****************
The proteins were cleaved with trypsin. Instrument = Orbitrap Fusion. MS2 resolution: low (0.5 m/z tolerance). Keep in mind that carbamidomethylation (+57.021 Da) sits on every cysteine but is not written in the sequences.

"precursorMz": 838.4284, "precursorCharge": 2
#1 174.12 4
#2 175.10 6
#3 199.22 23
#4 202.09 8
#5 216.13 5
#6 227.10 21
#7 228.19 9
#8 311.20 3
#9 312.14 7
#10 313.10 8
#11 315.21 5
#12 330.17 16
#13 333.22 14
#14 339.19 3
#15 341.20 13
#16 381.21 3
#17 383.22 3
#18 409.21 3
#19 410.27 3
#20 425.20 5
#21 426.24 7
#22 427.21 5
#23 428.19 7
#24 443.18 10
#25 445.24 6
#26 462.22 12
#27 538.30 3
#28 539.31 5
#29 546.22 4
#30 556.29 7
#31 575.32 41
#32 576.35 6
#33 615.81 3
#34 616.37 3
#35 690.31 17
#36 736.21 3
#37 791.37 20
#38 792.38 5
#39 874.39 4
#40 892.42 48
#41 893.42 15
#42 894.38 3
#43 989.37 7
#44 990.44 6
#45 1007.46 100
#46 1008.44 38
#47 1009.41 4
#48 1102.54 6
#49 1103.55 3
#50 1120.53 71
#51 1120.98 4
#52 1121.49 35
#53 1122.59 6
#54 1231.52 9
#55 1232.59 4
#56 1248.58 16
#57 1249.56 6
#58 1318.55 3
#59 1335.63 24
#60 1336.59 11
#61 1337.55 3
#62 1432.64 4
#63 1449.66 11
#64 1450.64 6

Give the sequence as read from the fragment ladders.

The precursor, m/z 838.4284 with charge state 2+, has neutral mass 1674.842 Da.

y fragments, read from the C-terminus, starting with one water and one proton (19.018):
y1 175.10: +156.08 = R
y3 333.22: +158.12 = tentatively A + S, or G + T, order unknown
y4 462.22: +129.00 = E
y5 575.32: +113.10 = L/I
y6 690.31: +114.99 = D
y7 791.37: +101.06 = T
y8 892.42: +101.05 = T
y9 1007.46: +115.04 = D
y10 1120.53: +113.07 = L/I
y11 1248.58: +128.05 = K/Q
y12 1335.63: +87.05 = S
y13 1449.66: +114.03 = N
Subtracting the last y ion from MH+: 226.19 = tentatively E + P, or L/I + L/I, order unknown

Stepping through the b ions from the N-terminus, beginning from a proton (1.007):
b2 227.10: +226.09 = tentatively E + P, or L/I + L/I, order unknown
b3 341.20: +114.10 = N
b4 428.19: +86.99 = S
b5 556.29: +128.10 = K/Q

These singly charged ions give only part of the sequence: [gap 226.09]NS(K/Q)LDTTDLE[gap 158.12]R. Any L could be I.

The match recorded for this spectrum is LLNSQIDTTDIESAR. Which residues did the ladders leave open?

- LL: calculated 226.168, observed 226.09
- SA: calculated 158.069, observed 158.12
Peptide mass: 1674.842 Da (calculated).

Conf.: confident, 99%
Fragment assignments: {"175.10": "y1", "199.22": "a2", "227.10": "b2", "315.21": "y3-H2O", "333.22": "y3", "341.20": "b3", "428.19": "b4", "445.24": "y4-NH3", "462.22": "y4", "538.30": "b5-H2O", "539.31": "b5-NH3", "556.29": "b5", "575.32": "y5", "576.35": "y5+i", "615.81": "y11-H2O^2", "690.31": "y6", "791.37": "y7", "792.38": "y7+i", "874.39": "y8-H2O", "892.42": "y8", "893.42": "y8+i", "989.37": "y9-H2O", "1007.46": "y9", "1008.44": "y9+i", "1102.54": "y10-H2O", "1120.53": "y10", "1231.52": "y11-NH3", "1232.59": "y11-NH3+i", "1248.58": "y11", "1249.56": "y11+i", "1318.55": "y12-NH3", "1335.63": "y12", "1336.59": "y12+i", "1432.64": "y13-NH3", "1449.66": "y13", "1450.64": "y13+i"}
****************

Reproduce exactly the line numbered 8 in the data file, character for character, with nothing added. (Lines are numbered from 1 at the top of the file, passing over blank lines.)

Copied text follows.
#6 227.10 21